“I had talked with Awais about that we need that sort of support and I know Dr. Bedell really pushed him on that,” she said, referring to the community schools grants. “What I feel that is an example of is Awais and [SchoolSmart KC] actually listening to the community they’re trying to serve and then responding accordingly — and that’s a positive.”

The school district also appreciates SchoolSmart’s focus on the performance of charter schools, not just their growth.

“SchoolSmart KC … has made it a point to the legislators and the state board of education that charter accountability is a very important component of what they’re talking about,” said Natalie Allen, Kansas City Public Schools’ chief spokesperson. “They’re working to strategically expand schools, [but] they’re doing it only if that school is a high-performing school.”

And unlike CEE-Trust, SchoolSmart has garnered positive local press, mostly focusing on its ambitious goals, and the schools and initiatives the group is funding.

Questions about common enrollment, role of philanthropy

That doesn’t mean that everyone sees eye to eye in Kansas City.

Bedell, the district superintendent, says that SchoolSmart may be too focused on creating new schools and expanding successful ones at the expense of helping existing, low-performing schools.

“I think the only concern that I have is their initial focus has been primarily on schools that are emerging, schools that are high performing,” he said. “You want to really move an urban school system like ours, you have a larger share of your schools that are low performing, we need to put resources in those schools.”

But, Bedell said, “Fortunately, [Sufi] listened to that and [SchoolSmart] provided support for me and some of my schools that have been struggling.”

SchoolSmart KC has also promoted the idea of a common enrollment system for district and charter schools.

“Participation in common, unified enrollment systems must also be required so that all families have equal access to schools,” Sufi said in recent testimony to the Missouri state legislature. “Such a system will also promote equity where our least advantaged families have equal access to quality options.”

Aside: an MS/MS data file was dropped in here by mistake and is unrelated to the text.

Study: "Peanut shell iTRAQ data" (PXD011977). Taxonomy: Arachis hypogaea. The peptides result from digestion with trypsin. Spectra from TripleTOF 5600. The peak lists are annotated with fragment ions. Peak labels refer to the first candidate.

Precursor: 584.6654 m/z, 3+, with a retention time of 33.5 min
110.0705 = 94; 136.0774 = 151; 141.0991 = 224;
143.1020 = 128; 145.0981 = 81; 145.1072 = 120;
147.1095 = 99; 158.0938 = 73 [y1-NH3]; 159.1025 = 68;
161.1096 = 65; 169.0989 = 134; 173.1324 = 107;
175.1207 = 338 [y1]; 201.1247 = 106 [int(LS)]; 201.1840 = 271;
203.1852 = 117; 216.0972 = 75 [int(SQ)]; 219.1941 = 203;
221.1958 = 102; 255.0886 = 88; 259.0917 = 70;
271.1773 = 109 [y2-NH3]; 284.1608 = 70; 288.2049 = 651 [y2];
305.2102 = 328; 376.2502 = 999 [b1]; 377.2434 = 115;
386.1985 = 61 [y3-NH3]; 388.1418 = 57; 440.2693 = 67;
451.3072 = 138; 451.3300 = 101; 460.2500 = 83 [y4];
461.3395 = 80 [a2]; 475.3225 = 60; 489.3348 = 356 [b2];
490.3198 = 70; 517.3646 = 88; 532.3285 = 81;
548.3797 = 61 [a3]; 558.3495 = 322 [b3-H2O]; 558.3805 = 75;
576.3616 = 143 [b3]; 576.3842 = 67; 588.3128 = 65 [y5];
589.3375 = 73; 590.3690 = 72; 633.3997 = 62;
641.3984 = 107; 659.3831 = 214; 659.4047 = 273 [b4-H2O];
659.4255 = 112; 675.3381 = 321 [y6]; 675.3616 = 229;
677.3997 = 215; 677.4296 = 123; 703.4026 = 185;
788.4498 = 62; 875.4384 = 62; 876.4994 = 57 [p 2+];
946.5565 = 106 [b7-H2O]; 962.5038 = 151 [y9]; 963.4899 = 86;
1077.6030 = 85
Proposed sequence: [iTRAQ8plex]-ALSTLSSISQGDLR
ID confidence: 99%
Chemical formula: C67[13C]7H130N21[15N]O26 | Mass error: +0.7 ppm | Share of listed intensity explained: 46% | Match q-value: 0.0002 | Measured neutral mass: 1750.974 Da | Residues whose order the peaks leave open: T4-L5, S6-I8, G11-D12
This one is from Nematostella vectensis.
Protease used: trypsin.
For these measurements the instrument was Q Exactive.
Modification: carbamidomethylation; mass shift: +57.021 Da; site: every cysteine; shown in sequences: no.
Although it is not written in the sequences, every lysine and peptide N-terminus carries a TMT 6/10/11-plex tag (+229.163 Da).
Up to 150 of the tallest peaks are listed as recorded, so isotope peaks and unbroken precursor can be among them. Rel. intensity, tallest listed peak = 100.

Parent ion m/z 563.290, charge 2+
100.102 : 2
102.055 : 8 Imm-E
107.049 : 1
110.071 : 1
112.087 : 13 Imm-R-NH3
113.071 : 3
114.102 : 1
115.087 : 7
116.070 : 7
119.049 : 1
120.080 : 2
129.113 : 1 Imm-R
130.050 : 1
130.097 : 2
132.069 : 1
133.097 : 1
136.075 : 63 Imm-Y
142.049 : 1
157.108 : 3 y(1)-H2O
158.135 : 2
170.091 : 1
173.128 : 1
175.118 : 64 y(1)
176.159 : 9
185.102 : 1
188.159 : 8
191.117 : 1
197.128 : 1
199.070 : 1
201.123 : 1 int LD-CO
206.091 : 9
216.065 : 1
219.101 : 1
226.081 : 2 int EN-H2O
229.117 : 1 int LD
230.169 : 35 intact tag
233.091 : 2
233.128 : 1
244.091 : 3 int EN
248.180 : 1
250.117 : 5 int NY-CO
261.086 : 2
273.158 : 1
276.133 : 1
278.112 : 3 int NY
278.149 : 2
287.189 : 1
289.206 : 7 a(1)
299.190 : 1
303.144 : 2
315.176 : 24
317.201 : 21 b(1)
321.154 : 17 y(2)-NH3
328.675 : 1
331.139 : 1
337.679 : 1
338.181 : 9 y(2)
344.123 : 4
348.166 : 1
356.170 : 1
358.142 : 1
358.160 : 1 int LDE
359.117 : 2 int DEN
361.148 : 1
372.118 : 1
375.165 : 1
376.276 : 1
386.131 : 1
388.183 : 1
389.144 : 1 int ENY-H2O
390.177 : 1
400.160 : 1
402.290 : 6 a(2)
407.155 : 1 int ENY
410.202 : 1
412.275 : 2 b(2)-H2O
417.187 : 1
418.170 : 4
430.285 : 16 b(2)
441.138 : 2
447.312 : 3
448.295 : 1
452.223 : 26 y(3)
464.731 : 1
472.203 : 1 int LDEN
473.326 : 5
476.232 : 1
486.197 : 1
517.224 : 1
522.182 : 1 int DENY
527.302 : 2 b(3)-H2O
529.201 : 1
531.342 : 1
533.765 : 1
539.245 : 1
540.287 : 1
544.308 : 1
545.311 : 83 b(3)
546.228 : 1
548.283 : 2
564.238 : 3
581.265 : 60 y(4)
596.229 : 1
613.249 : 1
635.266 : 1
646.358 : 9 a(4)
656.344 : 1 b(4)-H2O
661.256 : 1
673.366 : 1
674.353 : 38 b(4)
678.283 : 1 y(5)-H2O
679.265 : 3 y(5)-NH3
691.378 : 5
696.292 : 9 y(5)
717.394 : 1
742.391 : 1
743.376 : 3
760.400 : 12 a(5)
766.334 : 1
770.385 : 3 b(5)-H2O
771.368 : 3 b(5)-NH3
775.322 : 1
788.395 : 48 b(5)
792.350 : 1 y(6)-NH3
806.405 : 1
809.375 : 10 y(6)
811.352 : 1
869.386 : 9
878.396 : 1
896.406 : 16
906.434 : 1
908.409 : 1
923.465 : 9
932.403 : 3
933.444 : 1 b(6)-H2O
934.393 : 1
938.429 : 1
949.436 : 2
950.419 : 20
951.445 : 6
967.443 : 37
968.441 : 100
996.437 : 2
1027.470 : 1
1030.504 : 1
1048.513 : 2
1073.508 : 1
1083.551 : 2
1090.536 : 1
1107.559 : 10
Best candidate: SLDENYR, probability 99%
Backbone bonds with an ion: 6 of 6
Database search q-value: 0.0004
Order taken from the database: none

Bedell is skeptical of this idea.

“Nope, not interested in it,” he said flatly, saying that he believed some charter schools were selectively enrolling and pushing out certain students, which made it difficult to build a positive relationship between the two sectors.

“One of the things that we’re looking to do is go and visit some of the other cities — Denver, Indianapolis, Camden — where the [district–charter] partnerships are working well,” said Bedell. Incidentally, those are three cities often promoted by advocates of the portfolio model.

Meanwhile, some remain wary of who is funding SchoolSmart. In addition to local philanthropies, SchoolSmart identifies the Walton Foundation as one of its core investors. Sufi said Hall, Kaufman, and Walton had together made a 10-year funding commitment of over $50 million.

“Philanthropy can have its own agenda too — that’s OK, there’s nothing wrong with that, but I think everybody just needs to be aware,” said Wolfsie, the Kansas City school board member. “Funders, they have a say what [SchoolSmart KC’s] strategic direction probably will be — otherwise they may not fund.”

Both the Walton and Kauffman foundations have been strong supporters of charter schools; Kauffman even founded its own (high-performing) charter school in Kansas City.

Megan Tompkins-Stange, a professor who studies education philanthropy at the University of Michigan, said that national donors like the Walton Foundation, are more likely to be successful when partnering with local groups. “That’s a really effective strategy, if they’re enrolling more of these local community foundations that have a lot of credibility in the community, so it doesn’t necessarily feel like this is being imposed from a national foundation,” she said.

Sufi, for his part, said his group is truly independent — not beholden to its funders, Education Cities, or the history of CEE-Trust’s efforts.

“The only way I was willing to come into this work was to have a meeting of the minds with the philanthropy around town that was interested in supporting this work,” he said. “You will see through our grantmaking, through our efforts, in every direction we are supporting the system writ large.”

This is part two of a three-part series. Part one looks at the push to expand the portfolio model in cities across the country; the third part examines what research says about this emerging strategy.